Human activities are having profound effects on marine ecosystems. Since the mid 20th century, marine food webs have undergone dramatic changes due to the emergence of industrial fishing. Humans tend to feed on fish with “high trophic status”- those that are near the top of the food chain. In many systems, top predators have been severely reduced or even lost entirely due to overfishing. More recently, increased nutrient loads due to agriculture are fertilizing marine ecosystems, particularly in the more delicate and high-productivity coastal habitats. This often results in explosions of phytoplankton, the tiny photosynthetic bacteria that forms the bottom of most marine food chains. In recent years these phytoplankton blooms have been further facilitated by warmer sea surface temperatures and increased runoff levels due to climate change. Taken together, overfishing and anthropogenic nutrient loading are resulting in both top-down and bottom-up forcing that is fundamentally altering the the structure of marine communities.
A recent study in Global Change Biology examined the impacts of eutrophication and overfishing on a marine community in the Black Sea, a land-locked basin in Eastern Europe. Marine communities in the Black Sea are largely isolated, and offer ecologists the opportunity to study how removal of key organisms in a food web affect the broader community. Decades of overfishing have led to a loss of several traditional apex predators, which has disturbed the structure of the system from the top down. Recent eutrophication has further altered community structure. In particular, once-restricted jellyfish species have been able to make inroads, in some cases coming to dominate the oxygen-depleted waters that result from phytoplankton blooms.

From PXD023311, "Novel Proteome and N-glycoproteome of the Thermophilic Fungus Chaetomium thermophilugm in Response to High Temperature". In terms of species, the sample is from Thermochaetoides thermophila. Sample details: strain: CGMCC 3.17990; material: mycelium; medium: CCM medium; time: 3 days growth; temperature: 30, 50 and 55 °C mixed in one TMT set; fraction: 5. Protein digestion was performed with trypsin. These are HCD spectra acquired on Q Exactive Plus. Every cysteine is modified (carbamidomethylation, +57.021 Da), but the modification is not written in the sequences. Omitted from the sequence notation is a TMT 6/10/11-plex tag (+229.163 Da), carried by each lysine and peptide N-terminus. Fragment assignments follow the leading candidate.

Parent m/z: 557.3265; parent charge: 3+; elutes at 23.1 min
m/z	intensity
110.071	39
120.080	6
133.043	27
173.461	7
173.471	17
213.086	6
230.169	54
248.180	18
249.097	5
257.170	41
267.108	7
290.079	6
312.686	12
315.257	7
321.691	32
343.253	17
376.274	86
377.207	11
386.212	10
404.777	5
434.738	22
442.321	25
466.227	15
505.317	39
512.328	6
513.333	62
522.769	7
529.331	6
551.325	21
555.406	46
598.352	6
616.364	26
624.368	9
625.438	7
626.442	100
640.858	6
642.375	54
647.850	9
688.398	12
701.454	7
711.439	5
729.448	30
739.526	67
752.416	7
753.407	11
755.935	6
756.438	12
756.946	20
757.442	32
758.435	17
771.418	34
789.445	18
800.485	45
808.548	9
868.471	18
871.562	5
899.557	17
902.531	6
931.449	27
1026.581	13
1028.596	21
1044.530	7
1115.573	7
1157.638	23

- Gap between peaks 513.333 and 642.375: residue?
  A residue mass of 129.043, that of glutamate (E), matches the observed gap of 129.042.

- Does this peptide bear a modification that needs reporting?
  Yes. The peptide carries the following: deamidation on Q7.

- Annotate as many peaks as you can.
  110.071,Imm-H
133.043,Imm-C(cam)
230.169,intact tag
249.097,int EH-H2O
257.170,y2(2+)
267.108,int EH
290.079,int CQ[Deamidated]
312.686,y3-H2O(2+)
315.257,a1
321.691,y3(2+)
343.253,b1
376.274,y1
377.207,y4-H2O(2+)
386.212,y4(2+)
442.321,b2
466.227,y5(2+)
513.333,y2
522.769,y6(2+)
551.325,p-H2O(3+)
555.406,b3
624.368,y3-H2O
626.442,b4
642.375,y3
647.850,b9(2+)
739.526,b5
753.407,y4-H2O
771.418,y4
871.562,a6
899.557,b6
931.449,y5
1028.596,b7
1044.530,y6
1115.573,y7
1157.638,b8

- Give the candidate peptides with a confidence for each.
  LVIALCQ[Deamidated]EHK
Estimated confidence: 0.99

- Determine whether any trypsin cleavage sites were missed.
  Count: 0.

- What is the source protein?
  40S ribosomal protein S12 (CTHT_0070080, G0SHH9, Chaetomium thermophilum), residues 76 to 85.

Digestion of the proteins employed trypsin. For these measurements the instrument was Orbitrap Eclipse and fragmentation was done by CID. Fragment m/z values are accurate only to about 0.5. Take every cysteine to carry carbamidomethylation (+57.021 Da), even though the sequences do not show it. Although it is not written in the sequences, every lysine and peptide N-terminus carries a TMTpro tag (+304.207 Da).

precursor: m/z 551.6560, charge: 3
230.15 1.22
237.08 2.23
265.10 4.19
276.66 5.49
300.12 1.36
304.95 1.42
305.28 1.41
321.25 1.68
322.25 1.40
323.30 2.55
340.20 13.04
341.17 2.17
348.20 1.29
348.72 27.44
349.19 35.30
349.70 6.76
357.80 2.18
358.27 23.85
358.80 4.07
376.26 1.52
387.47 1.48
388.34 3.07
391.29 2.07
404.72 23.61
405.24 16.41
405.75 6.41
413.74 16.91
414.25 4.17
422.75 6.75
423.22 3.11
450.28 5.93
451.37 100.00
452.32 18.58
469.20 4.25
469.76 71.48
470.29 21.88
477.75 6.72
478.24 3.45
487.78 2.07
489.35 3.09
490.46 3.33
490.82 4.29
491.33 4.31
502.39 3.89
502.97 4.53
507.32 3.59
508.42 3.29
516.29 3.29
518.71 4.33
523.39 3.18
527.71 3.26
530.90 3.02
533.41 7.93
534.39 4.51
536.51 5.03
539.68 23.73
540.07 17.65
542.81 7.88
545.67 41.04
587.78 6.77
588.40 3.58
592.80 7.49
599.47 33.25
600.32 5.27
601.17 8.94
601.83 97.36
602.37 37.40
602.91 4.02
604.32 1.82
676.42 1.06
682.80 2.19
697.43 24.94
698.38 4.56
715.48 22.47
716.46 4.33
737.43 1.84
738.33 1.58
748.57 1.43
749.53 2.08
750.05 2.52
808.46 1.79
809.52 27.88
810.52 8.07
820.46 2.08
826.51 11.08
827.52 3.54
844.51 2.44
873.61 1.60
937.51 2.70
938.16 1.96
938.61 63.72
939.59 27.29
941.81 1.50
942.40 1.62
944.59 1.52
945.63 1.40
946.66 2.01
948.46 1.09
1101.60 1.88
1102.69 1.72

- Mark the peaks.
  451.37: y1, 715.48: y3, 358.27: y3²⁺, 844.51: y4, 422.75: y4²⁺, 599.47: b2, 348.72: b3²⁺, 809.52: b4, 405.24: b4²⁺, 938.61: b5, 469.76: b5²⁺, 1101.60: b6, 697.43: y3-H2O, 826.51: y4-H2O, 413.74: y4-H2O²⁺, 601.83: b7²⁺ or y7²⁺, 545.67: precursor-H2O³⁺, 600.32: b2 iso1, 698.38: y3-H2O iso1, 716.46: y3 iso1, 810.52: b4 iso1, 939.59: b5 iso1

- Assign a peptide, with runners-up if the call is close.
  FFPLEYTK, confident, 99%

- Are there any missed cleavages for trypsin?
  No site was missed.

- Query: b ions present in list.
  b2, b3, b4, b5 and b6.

The native marine community at this research group’s study site had difficulty adapting to increased productivity at the bottom of its food web. The researchers concluded that the community as a whole would likely have fared much better if top predators had not also been removed. The inclusion of top predators would have prevented jellyfish and other minor players from becoming dominant and in turn pushing out other mid-trophic level species. These results indicate that ecosystems-based fisheries management must take into account the role of top predators in structuring communities and offering resilience to other profound changes such as nutrient loading and warming. Whether the Black Sea will recover from the major disturbances it has suffered, or revert to a low-diversity, eutrophic state will depend in large part on the economic and political decisions of the countries whose fishing and agriculture practices have so profoundly affected it.
Llope et al. 2011. Overfishing of top predators eroded the resilience of the Black Sea system regardless of the climate and anthropogenic conditions. Global Change Biology 17: 1251-1265.